Co-op bank
Co-op bank, which has four million customers, reported an annual loss of £477m in March iStock

Troubled Co-op bank said it is due to enter into detailed takeover talks with "several parties", a day after its parent group declared it worthless by writing down its entire value to zero.

The loss-making lender said it "has selected several parties to enter a further phase during which these parties will be provided with additional information".

It added it continues parallel talks "with existing and other potential new investors on options to build capital".

The move comes after original owner, the supermarkets-to-funeral parlours Co-operative Group, posted a £132m ($164m) annual loss yesterday (6 April) after it wrote down the value of its 20% stake in Co-op bank to nil. It had previously priced its share of the business at £140m.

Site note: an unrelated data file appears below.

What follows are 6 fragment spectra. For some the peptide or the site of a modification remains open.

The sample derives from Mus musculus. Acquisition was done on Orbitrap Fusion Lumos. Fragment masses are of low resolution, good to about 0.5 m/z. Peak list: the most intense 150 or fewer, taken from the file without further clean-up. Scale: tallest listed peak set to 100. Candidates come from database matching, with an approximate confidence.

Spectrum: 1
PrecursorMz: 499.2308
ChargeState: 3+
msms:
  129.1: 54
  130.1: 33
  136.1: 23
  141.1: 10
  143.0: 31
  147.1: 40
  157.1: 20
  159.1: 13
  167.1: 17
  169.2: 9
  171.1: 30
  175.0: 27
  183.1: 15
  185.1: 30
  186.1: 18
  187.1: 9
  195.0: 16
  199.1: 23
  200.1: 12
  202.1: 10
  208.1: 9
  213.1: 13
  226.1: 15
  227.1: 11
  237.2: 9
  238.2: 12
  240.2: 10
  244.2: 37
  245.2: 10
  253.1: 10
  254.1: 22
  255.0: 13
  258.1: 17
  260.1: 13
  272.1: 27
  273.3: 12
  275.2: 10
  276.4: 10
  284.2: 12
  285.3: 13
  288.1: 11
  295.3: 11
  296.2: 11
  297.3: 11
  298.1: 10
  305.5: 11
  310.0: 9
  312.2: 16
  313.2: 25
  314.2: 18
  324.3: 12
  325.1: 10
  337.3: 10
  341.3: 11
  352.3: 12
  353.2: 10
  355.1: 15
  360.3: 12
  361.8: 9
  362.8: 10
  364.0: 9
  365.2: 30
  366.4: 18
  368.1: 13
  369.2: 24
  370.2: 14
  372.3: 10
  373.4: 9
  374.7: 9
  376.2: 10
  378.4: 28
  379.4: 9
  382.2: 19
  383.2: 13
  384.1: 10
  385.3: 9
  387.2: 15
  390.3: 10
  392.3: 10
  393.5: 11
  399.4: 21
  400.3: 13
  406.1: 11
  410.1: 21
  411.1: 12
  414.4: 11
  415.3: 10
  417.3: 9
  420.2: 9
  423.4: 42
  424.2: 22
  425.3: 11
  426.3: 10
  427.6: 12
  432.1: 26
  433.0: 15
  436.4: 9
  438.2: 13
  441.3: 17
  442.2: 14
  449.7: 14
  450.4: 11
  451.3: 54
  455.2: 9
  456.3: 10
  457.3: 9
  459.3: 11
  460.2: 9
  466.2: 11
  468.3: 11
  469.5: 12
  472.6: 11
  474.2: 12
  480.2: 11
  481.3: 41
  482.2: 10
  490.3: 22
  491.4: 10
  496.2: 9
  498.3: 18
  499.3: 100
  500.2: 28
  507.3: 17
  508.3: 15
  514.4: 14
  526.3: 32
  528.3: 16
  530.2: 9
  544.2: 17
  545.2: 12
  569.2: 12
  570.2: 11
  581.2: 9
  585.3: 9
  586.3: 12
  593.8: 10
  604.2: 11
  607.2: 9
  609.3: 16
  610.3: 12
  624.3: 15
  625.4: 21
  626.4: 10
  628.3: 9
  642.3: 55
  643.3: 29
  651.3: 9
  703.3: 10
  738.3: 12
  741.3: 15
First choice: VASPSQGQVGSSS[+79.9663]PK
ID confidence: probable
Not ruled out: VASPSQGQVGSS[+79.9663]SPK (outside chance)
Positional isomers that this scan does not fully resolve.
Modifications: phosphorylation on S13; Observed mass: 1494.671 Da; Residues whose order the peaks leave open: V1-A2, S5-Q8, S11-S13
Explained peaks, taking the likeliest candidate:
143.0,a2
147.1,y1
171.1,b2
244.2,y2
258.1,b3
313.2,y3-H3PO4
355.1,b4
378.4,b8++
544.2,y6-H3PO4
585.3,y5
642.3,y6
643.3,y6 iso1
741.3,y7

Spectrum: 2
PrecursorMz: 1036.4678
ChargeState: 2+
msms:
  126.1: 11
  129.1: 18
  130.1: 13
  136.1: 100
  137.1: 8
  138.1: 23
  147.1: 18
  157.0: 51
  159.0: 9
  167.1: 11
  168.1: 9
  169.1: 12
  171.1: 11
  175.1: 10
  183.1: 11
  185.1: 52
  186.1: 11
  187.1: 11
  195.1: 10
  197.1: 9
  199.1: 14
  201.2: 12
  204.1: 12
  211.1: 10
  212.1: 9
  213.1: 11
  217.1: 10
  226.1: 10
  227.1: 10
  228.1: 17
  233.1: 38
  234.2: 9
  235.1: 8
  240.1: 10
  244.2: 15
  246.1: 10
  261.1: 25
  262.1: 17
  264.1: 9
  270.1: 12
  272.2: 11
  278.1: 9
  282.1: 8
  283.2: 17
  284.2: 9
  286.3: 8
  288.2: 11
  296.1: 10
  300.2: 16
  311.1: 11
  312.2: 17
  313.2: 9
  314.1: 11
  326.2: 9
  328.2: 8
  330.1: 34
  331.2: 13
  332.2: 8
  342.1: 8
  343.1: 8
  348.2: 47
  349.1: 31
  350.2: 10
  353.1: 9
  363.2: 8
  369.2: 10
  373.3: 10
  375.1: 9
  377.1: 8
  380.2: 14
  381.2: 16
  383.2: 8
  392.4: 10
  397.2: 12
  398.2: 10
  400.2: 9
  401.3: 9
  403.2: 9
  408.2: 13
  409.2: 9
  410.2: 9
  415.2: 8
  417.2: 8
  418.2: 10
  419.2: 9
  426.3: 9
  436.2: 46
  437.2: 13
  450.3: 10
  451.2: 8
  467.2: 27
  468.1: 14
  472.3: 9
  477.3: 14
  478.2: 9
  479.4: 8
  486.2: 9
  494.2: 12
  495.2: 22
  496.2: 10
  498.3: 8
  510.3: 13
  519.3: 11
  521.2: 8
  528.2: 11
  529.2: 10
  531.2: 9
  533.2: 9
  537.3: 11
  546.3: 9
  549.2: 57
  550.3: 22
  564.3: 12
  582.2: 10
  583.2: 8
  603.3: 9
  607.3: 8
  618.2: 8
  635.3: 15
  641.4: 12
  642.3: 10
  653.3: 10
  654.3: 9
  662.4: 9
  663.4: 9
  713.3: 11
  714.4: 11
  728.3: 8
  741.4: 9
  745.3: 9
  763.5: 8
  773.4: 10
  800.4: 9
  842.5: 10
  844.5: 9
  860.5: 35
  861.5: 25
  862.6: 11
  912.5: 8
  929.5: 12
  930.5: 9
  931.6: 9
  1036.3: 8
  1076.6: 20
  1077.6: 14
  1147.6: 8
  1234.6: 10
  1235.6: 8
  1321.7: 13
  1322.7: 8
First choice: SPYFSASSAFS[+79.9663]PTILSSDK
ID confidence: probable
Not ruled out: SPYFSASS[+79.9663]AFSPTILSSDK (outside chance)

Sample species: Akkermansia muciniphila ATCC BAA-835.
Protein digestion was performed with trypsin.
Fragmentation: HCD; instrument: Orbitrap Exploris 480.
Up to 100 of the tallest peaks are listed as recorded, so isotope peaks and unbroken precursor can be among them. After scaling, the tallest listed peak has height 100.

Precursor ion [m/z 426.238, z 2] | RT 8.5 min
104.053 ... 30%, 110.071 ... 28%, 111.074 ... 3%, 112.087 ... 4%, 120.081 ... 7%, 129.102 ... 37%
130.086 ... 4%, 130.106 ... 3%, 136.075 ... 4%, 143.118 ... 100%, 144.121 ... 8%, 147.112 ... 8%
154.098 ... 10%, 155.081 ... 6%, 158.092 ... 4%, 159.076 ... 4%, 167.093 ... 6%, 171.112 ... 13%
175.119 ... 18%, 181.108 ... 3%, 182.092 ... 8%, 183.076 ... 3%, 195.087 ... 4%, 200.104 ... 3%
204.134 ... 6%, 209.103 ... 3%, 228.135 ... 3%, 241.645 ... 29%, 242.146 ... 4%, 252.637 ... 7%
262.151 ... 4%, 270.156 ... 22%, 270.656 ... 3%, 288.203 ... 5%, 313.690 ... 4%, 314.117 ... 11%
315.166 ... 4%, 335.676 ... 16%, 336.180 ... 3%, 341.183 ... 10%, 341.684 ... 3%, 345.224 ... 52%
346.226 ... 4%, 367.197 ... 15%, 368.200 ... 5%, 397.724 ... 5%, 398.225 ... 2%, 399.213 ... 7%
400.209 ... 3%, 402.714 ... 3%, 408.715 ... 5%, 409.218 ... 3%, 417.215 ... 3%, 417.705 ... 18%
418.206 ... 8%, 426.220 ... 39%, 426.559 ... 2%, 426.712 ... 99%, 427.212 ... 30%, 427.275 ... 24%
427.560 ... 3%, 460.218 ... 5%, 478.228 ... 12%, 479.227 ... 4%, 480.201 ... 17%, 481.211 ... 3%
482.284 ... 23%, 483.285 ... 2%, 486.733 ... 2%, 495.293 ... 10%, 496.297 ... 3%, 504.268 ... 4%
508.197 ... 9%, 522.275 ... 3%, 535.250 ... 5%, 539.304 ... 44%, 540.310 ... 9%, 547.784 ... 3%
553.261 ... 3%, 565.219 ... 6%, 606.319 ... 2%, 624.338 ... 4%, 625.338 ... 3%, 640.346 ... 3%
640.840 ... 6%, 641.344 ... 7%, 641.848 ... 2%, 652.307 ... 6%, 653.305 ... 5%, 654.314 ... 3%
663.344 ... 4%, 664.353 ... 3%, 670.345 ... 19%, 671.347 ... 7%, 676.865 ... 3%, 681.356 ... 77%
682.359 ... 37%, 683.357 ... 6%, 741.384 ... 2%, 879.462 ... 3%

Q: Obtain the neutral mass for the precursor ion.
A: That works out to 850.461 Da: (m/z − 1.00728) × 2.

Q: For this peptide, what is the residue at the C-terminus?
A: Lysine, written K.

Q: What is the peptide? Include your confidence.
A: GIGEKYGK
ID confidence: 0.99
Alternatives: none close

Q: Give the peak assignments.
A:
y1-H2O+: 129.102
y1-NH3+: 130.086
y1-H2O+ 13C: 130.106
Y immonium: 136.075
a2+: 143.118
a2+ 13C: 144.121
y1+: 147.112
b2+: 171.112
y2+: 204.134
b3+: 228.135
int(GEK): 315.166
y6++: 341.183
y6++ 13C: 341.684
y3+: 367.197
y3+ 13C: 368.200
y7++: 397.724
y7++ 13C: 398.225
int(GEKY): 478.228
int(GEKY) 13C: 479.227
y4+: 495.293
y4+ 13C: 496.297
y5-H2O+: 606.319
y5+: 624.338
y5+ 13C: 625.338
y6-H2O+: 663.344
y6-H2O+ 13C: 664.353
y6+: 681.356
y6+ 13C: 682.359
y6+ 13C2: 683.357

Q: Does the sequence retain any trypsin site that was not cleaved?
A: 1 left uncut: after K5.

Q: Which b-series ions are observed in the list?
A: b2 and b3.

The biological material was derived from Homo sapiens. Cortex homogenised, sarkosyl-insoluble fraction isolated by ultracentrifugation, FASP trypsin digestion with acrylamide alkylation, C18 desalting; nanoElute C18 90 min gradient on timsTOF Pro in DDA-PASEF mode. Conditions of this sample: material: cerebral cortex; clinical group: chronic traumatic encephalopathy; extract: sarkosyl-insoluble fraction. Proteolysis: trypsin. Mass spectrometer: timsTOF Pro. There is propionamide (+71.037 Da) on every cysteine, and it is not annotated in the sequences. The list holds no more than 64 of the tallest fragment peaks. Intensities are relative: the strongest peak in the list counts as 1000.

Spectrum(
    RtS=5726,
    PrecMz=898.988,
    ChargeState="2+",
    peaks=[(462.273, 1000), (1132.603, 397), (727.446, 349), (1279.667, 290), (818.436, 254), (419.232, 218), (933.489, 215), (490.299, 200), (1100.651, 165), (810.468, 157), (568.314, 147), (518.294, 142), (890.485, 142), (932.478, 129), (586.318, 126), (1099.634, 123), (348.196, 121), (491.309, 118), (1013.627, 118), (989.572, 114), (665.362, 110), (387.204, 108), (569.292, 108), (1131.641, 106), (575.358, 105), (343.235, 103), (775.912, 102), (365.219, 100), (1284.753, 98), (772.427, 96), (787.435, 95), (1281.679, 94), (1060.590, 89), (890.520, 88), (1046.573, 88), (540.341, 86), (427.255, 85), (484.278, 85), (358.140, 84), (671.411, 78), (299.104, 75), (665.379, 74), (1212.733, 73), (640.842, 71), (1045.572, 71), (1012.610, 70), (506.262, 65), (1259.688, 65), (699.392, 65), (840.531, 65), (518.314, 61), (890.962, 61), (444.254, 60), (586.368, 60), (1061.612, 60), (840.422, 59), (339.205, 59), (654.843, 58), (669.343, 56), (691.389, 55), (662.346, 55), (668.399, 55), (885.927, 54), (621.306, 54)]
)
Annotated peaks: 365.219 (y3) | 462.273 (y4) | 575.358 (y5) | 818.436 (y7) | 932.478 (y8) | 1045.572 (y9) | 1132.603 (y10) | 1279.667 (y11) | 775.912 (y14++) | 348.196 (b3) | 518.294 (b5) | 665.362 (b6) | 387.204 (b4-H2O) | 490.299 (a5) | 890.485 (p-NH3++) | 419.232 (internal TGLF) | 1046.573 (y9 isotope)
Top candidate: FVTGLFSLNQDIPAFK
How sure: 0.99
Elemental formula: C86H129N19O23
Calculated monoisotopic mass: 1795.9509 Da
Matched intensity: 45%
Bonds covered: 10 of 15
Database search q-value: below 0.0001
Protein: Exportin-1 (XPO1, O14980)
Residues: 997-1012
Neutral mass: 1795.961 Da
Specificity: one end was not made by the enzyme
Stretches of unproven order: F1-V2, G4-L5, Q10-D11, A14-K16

The lender said the Bank of England's (BoE) Prudential Regulation Authority "has welcomed the actions being taken", though it added that there can be no certainty of any final offer for the business.

Last month the BBC reported the BoE had placed Co-op bank under "intensive supervision" as survival options for the ethically-based lender dwindle.

The 150-year old bank, now primarily owned by US hedge funds, put itself up for sale in February after revealing a £1.5bn black hole in its balance sheet four years ago, from which it is still trying to recover.

Co-op bank, which has four million customers, reported an annual loss of £477m last month, bringing its cumulative losses over the last five years to more than £2.7bn.

Since failing the Bank of England's stress test in 2014, Co-op bank has been closely watched by regulators while it tries to restore its capital to an acceptable level.